As Spiritual Humanists we believe
that every person has innate right to make a spiritual connection to the rest of the cosmos. Our premise is simple:
can solve the problems of society using a religion based on reason.
We cannot abandon ancient traditions and practices
but we can adapt them to our new understanding of the universe. Religion must be able to adapt to new knowledge about the
universe without rejecting the deep spiritual connections to human history and the natural world that we are a part of.
humans have an inalienable right and duty to practice their own religious traditions. Spiritual Humanism allows everyone to
fuse their individual religious practices onto the foundation of scientific humanist inquiry. We accept people from any religious
background and recognize the validity of all peaceful religious practices and behaviors as being helpful and necessary in
developing the spiritual nature of humanity.
Spiritual Humanism does not require
its members to perform any particular practices. Each person's spirituality has to be developed individually and everyone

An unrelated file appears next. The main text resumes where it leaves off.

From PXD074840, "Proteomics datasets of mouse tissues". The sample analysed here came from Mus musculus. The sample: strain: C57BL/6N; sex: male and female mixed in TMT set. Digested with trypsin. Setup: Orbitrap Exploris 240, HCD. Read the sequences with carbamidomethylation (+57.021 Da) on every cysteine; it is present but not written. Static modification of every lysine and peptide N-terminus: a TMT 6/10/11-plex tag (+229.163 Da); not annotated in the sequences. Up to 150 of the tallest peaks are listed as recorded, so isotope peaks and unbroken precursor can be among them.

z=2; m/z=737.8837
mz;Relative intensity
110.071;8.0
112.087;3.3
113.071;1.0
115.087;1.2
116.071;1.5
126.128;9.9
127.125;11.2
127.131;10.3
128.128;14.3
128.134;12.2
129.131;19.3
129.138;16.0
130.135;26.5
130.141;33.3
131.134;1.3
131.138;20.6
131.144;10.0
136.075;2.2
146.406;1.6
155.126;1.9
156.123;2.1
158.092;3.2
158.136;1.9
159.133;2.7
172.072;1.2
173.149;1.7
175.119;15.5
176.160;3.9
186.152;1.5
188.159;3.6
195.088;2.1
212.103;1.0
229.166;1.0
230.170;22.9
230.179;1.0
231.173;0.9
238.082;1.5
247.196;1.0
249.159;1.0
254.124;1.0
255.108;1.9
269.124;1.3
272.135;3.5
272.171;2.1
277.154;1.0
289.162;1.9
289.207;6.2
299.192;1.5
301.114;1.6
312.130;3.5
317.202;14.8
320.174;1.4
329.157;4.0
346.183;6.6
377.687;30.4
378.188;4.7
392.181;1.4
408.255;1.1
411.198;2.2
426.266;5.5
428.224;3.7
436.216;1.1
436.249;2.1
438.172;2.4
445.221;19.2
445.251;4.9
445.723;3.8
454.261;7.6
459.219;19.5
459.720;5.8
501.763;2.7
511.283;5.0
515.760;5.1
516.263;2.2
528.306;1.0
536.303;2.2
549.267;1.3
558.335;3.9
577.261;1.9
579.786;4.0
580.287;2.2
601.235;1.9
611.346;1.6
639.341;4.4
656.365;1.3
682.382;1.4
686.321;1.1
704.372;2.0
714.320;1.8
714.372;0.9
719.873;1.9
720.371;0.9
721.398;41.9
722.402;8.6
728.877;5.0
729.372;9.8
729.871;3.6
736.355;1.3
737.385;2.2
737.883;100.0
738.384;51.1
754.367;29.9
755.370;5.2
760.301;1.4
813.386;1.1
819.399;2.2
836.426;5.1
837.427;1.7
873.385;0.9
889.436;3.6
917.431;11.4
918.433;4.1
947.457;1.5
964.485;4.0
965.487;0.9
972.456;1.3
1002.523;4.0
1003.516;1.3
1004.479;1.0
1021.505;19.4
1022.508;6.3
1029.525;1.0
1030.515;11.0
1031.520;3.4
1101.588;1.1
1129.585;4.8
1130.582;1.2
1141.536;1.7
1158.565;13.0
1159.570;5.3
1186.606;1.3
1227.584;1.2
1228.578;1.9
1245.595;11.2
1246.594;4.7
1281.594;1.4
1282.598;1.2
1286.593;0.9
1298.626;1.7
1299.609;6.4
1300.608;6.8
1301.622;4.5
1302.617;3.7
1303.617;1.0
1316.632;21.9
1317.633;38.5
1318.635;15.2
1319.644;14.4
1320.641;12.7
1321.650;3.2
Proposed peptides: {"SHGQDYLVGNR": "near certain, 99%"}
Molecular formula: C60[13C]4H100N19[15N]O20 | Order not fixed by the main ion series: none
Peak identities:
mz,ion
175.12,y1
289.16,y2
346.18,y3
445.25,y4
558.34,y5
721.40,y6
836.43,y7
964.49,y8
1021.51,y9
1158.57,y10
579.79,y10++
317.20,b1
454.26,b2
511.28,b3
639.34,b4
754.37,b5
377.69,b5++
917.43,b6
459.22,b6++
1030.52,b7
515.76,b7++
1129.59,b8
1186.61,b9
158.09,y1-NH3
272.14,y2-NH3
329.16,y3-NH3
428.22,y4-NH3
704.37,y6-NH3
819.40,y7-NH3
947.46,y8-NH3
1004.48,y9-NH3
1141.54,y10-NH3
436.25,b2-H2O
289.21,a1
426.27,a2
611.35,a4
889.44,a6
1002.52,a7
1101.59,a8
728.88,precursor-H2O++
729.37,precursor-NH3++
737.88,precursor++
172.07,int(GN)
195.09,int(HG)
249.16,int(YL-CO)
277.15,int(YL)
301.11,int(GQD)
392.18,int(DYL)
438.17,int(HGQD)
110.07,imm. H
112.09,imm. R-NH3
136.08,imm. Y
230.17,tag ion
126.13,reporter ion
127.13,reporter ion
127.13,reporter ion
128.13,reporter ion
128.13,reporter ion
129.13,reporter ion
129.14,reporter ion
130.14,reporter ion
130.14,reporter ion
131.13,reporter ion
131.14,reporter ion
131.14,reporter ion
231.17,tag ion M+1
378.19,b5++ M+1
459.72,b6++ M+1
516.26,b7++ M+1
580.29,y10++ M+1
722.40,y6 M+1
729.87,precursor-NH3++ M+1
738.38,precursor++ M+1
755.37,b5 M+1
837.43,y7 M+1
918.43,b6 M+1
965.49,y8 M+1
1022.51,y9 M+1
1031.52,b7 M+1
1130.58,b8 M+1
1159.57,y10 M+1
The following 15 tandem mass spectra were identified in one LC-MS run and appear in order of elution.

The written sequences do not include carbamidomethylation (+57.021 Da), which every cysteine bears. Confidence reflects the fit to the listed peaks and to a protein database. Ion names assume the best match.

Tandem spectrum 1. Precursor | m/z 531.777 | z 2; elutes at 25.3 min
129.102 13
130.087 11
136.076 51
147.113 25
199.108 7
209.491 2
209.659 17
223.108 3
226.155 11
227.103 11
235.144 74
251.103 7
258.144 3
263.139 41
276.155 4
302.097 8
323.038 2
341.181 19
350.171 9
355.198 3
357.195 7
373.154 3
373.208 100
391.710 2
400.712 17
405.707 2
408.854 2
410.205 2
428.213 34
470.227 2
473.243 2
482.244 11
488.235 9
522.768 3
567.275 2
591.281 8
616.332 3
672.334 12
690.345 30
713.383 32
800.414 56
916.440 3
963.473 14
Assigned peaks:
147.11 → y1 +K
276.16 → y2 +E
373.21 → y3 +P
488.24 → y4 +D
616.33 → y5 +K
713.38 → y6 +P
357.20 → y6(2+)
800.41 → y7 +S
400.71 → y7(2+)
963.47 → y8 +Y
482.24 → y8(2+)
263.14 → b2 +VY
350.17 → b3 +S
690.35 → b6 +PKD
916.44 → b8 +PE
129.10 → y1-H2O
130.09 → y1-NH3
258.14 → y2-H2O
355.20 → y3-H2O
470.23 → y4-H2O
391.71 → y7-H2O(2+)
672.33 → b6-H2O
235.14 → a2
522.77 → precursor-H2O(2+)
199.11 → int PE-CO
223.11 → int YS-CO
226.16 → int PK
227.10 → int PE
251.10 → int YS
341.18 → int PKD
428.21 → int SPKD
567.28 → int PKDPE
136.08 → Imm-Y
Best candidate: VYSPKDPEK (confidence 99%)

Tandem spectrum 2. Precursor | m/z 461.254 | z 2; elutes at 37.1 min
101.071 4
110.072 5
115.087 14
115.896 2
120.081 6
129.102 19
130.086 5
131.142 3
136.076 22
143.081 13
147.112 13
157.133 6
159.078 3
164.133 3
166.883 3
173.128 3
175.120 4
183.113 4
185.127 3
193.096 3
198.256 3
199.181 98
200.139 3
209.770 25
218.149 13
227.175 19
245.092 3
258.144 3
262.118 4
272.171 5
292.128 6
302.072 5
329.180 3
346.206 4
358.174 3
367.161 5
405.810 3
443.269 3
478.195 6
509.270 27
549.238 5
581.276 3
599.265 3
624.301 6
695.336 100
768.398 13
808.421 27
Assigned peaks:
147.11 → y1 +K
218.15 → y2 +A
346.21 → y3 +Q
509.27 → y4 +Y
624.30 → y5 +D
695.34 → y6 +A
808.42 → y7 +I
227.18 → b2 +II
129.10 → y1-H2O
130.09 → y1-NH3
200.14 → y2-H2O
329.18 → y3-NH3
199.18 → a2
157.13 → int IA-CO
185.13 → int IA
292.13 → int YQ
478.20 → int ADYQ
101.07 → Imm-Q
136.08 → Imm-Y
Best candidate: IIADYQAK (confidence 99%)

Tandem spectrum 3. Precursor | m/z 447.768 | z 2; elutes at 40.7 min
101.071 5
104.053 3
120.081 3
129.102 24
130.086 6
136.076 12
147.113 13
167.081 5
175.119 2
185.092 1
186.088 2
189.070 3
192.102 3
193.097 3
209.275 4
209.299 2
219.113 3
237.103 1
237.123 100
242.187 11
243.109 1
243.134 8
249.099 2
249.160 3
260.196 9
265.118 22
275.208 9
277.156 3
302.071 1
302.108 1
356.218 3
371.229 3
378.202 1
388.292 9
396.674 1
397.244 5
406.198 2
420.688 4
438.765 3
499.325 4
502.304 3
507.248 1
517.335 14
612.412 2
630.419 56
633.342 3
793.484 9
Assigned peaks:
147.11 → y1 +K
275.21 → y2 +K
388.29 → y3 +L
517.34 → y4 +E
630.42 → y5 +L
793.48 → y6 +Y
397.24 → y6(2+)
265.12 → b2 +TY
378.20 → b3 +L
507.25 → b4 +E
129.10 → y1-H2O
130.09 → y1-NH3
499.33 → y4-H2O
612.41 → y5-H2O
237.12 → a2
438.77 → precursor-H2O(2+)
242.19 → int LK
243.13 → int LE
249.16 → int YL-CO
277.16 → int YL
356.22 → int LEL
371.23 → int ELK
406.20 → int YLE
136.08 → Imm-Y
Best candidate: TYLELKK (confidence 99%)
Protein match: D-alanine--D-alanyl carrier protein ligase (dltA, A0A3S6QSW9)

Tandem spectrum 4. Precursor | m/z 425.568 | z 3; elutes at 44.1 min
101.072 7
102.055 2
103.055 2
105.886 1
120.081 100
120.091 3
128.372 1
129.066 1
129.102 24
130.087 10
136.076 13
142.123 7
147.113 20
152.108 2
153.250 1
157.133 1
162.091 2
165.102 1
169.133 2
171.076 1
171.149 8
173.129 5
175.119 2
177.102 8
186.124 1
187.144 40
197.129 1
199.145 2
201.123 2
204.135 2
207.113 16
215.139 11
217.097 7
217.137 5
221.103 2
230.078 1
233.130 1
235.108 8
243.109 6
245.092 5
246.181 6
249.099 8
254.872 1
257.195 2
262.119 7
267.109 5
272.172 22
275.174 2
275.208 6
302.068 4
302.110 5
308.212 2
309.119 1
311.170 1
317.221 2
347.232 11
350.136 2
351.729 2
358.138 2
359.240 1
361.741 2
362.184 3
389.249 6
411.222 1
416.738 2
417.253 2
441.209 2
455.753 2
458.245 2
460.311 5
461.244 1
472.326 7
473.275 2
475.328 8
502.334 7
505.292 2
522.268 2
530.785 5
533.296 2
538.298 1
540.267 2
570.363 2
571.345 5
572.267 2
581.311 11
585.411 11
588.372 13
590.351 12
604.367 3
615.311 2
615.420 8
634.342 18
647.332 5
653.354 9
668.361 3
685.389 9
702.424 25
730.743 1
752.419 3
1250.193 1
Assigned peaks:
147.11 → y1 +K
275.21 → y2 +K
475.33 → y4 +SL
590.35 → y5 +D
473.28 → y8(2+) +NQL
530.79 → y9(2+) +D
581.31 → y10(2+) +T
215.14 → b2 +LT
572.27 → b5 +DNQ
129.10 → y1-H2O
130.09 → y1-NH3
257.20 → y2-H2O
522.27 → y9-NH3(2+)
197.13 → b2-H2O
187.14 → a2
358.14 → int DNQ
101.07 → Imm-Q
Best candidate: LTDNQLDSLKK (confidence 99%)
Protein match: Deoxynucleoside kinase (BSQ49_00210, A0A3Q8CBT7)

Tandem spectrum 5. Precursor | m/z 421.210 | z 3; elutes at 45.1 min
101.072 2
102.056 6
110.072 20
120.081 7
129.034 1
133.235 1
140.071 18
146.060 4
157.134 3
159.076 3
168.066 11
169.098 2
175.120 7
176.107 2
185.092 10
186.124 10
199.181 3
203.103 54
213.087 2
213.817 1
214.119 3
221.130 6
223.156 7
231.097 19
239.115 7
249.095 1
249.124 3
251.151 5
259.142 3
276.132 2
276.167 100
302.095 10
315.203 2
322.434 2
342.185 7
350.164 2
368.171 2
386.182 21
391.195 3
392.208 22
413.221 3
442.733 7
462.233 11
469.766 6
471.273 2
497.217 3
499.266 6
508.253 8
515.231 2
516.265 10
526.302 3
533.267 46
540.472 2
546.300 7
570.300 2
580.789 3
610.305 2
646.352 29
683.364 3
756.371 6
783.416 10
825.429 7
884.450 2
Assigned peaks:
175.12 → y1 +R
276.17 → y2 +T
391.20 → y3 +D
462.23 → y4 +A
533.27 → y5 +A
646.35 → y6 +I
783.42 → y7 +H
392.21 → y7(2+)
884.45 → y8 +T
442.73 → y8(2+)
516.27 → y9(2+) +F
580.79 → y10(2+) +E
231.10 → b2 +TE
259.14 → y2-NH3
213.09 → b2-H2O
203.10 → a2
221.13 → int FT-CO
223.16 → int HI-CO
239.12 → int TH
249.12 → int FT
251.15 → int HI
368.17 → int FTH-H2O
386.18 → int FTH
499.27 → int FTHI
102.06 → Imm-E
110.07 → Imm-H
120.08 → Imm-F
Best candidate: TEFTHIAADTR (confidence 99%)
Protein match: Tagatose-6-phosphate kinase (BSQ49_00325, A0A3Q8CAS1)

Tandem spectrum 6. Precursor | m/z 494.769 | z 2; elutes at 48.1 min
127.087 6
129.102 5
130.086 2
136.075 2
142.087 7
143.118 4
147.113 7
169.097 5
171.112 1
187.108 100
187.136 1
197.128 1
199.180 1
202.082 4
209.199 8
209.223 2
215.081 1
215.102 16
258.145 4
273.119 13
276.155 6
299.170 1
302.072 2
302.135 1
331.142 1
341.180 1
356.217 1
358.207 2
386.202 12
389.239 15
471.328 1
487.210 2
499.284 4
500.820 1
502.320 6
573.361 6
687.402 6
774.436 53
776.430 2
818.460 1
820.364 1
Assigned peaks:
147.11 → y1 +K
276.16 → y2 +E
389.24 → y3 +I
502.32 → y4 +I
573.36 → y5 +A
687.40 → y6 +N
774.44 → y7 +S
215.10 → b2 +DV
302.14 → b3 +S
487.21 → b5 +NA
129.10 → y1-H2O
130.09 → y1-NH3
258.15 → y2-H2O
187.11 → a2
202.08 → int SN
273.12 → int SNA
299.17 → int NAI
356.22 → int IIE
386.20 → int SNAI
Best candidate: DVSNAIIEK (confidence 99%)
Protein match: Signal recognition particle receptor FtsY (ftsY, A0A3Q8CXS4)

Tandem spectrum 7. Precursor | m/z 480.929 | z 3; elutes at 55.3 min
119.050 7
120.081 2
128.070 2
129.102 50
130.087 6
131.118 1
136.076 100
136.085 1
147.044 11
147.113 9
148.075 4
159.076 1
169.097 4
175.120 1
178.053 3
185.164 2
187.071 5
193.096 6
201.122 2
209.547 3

is free to draw upon whatever religious tradition and behaviors are most appropriate for their own unique situation and background.
links below are a collection of suggested practical instructions on what you can do to improve your ability to reach your
own goals, focus your thoughts and efforts, and highlight your personal connection to the universe and the rest of humanity.
Learned Optimism is a technique
developed by Dr. Martin E.P. Seligman of the University of Pennsylvania. Scientific studies have proven this method to increase
a person's ability to succeed at achieving their goals and generally be happier.
If you are not familiar with Learned
Optimism take this online assessment to learn more about yourself.
How to Meditate: Get in a comfortable sitting position in a quiet, candle lit place. It is preferable
to try and have your spine straight, but do what is comfortable. (It is not always good to lie down, as this may make you
sleepy. But again, do what works for you.) Get totally relaxed, make sure you have at least 10 minutes of undisturbed time.
Close your eyes. For a minute or so just breathe and pay attention to your breath. Breathe in and out. Focus on the sound,
smell, and feeling of the air that circulates through your body as your lungs expand and contract as you inhale and exhale.
If thoughts or images enter your mind, dismiss them and let them go as friends you will greet at another time. Always returning
you focus to breathing. Some find it helpful after a minute or so of relaxing, repeat to yourself the mantra calm." Do
this for a time period that is comfortable for you. Ten minutes is good, but little more or less is fine. When you are done,
just stay in this relaxed state a few minutes, with your eyes closed, before you return to your daily activities.
Observing holidays is a tradition